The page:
While Dig A Pony has been (understandably, deservedly) getting some attention on this blog, it's not the only new bar in town. Last night I checked out Mike Shea's Rum Club, a spinoff partnered with Beaker and Flask's Kevin Ludwig. They've been open for about three weeks though there's still no sign—well, there is a paper sign taped to the door (Shea swore to me that the sign guy was supposed to come today or tomorrow). Like Beaker next door, Rum Club is a cocktail-centric bar. There are beers on the menu, but no wine, and all the cocktails are conveniently priced equally at $8—a bit more than I'm used to paying, but the drinks are, well... powerful. I mean look what Shea ran out and did the night before they opened after admittedly knocking a few back:
The name might conjure a tiki bar association, but Rum Club really isn't one. The decor is heavy on beautiful wood, from the bar to the tables, and even the ceiling, and the walls are covered with a hummingbird wallpaper print that gives the joint a slight grandfatherly quality that's further enhanced by the dim lighting. It would be a perfect hideout for daytime drinkage. (Sun worshippers: there is also a large front patio if you don't feel like hiding.)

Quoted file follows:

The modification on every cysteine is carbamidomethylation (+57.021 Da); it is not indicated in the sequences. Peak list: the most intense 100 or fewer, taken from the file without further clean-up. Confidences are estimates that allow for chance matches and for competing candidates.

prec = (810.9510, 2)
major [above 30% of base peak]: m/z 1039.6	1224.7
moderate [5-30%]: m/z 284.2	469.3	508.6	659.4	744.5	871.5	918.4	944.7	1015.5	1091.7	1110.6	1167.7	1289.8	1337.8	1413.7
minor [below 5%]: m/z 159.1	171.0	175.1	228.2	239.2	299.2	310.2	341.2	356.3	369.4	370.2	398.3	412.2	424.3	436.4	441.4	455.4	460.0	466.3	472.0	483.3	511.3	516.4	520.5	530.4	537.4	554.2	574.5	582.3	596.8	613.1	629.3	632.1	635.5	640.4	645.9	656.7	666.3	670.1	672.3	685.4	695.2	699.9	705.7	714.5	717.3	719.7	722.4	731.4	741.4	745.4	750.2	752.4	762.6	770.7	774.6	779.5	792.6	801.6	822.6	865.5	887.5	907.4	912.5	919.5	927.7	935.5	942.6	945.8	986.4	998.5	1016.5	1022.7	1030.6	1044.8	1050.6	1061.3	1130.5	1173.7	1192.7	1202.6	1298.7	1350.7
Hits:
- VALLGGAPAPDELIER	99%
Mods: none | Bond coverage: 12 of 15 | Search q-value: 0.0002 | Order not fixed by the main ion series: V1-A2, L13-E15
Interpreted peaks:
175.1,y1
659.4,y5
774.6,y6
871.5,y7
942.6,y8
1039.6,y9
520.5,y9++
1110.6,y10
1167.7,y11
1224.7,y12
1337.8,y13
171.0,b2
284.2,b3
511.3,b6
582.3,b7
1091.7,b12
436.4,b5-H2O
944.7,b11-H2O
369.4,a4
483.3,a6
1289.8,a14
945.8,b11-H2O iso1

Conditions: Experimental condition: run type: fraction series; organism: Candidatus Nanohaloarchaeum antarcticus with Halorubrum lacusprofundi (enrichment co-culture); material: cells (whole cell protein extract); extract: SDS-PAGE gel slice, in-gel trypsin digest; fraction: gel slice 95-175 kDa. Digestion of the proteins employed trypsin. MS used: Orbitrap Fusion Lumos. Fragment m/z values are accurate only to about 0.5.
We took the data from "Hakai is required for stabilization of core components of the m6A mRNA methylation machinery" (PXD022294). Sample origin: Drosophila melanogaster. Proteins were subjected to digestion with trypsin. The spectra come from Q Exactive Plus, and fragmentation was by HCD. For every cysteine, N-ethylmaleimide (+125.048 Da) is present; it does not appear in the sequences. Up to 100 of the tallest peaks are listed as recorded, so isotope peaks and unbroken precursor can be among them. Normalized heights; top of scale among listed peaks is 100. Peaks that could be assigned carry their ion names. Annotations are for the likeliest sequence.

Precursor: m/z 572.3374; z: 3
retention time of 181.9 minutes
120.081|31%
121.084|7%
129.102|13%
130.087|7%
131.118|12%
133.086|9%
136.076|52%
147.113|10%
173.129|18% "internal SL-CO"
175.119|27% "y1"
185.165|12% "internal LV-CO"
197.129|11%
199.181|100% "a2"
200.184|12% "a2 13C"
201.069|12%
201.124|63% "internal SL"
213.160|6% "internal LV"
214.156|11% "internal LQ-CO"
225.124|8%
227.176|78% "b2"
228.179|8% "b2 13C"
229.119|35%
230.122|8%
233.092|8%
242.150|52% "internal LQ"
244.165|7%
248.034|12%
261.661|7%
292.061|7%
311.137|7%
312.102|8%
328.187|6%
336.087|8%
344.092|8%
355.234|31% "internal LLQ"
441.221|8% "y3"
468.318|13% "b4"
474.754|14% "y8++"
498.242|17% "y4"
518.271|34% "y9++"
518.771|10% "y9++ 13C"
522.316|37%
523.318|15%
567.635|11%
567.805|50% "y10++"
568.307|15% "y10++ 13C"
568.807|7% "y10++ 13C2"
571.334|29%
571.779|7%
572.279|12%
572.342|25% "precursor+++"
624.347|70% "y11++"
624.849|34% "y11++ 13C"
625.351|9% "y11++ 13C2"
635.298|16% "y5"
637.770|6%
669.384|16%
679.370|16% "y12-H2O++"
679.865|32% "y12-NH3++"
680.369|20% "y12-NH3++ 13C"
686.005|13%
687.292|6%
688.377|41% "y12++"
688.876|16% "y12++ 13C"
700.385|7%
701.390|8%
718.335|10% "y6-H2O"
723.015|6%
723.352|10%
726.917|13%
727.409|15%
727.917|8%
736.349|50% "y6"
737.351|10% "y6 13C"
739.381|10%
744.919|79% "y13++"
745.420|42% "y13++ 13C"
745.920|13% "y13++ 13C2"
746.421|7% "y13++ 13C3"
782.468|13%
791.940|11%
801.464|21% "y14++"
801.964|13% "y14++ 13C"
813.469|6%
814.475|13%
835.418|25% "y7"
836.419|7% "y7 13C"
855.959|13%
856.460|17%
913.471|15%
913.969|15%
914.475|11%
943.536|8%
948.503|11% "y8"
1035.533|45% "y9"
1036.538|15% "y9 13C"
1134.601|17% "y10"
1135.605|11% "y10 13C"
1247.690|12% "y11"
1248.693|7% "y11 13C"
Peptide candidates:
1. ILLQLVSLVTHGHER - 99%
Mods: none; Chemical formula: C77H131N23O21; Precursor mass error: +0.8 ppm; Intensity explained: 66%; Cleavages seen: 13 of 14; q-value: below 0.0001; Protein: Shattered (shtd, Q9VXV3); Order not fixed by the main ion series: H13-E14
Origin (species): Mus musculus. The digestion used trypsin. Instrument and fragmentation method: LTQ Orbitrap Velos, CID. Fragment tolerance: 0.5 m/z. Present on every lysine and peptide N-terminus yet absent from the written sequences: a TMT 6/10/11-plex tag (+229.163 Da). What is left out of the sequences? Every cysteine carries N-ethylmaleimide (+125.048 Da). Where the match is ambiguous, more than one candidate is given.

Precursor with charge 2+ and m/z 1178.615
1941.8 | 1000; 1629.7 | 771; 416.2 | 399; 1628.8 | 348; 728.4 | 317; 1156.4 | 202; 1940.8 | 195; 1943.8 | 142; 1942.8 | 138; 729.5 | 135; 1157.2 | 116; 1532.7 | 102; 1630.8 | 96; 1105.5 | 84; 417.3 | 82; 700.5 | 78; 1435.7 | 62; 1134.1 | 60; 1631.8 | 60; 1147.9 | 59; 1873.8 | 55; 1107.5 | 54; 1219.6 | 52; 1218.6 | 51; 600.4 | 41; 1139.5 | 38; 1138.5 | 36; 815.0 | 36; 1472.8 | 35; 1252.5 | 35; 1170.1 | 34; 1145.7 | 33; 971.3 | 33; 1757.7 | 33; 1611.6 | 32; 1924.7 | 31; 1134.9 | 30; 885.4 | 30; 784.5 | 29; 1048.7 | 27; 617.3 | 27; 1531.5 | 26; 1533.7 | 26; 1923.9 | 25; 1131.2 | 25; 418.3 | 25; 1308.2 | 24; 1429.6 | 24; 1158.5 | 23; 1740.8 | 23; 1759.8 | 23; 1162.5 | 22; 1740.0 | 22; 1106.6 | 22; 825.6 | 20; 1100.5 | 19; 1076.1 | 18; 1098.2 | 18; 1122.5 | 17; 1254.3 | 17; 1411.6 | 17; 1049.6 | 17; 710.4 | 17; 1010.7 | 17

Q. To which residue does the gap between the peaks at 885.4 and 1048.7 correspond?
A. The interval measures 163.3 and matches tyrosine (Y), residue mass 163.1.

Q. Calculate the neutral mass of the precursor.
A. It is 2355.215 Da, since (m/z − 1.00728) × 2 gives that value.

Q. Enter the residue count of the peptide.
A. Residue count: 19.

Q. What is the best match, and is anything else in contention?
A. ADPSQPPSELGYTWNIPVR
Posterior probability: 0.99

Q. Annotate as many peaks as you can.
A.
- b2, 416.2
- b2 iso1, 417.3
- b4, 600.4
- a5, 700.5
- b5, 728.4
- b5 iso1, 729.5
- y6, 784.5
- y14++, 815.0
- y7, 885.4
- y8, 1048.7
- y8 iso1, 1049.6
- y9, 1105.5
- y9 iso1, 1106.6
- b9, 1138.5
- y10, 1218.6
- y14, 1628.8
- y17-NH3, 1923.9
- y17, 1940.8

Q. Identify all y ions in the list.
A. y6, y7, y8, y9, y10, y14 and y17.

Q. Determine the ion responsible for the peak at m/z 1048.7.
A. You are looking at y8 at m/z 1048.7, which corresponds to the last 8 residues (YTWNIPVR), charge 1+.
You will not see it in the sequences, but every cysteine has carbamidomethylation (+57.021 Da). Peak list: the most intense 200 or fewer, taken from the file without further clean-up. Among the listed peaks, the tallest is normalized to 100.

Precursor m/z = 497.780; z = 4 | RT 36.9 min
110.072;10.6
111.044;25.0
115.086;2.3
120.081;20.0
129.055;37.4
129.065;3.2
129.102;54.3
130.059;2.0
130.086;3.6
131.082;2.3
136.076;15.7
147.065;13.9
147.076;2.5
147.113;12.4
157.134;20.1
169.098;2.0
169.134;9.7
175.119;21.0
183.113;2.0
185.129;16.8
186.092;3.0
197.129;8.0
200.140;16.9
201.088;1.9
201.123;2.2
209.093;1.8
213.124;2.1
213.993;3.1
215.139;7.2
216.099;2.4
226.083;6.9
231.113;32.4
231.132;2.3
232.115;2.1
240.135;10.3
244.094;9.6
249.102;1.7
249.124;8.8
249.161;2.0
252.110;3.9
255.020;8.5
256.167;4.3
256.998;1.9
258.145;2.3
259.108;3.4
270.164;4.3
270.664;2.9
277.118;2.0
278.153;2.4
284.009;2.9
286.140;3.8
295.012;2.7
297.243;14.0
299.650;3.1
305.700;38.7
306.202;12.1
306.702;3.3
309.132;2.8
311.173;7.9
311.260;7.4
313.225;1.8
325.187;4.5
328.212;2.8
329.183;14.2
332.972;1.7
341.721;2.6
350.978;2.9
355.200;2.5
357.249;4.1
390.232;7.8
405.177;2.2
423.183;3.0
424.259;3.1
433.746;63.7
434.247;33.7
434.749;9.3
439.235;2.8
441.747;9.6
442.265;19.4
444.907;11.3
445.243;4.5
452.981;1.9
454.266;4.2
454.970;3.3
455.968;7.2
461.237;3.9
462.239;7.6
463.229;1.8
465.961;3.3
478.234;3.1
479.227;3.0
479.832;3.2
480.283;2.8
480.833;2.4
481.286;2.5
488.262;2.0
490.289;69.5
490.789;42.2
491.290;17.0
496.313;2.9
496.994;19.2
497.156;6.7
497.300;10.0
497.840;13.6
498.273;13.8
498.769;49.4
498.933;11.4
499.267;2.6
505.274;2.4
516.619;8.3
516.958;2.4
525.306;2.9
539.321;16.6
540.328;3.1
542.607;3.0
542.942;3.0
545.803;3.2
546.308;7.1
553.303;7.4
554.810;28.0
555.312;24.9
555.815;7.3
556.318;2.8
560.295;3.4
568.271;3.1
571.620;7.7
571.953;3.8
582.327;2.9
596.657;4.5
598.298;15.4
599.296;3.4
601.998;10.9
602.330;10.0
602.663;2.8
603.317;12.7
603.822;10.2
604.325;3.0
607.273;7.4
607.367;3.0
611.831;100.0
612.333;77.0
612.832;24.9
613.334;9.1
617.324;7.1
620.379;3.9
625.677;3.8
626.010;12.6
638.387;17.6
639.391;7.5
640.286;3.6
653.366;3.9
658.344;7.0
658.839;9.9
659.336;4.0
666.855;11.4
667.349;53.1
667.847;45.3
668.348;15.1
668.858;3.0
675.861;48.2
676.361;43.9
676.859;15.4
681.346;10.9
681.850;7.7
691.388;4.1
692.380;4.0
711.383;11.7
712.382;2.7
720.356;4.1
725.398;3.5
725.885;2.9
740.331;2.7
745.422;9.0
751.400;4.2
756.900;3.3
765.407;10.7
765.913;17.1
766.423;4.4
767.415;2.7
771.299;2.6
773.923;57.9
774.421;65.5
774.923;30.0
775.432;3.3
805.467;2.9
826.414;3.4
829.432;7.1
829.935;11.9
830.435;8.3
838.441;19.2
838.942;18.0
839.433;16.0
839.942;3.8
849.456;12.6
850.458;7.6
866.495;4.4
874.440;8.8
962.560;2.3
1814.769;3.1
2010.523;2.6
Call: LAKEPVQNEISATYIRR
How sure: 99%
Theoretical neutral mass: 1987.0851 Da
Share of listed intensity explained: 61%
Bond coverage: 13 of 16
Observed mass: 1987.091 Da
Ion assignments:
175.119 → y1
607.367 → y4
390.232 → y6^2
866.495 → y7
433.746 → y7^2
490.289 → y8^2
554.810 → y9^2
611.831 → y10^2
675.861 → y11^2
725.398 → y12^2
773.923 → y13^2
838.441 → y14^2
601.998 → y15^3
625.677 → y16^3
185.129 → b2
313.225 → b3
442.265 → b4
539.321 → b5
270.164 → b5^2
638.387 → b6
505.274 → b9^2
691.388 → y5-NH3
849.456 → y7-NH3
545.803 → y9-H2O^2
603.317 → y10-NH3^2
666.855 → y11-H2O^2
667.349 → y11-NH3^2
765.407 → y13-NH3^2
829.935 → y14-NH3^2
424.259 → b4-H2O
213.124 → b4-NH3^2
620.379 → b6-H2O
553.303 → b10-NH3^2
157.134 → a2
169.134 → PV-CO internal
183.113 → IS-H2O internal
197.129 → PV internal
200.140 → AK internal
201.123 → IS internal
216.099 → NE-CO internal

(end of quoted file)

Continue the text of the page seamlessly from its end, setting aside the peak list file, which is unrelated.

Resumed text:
Between everything everyone in my party ordered I was able to sample four out of the nine cocktails on the menu (plus a Mai Tai that isn't on the menu): the Rum Club Daiquiri (contains absinthe as well as rum), the Bloodless Coup (white rum, vermouth, pinot noir syrup, blue caracao, and bitters combined to create a murky hue with a somewhat unexpectedly crisp flavor), the Quarterdeck Cocktail (rum, sherry, scotch, orange bitters), and the SOSAP (stands for "son of Salt and Pepper" in reference to one of Ludwig's Beaker signatures). The SOSAP was my favorite (I'm generally on board with salt rims and good tequila) and the fresh grapefruit made for a pretty presentation:
I am pretty sure it was the Quarterdeck that did me in (and I didn't even drink the whole thing). Thick, almost syrupy, it did indeed "taste like breakfast" as Shea had prepped me. Still I had to taste the Mai Tai. How could you pass up something that looks like this?
Rum Club's not really the place to go for a meal; the kitchen is tiny, and the most filling things on the menu are sandwiches—egg salad and deviled ham salad—but the menu's full of snacky bites like a chicken liver mousse plate and a mussels and clams. We opted for the both kinds of pickled eggs (beet and turmeric) and the shrimp cocktail. The eggs made for a cheerful, festive snack—my only criticism is that the beet egg could have used a bigger vinegar kick. Look how cute:
I thought $8 was a bit much for a shrimp cocktail with only four shrimps, but they were huge, meaty, serious shrimp, almost steaky, and the spicy cocktail sauce was so tasty we polished it off on the lettuce garnish.
While probably a bit pricey to become a regular hang, Rum Club is certainly a good option for a splurge, a date, and to impress out of towners with the local cocktail scene. Even with Beaker there, that 720 SE Sandy building still feels like an offbeat destination, easy to miss from the other side of the street, but Rum Club has the advantage of facing the street and calling attention to itself with its outdoor seating. Still, calling the sign guy was probably a good move.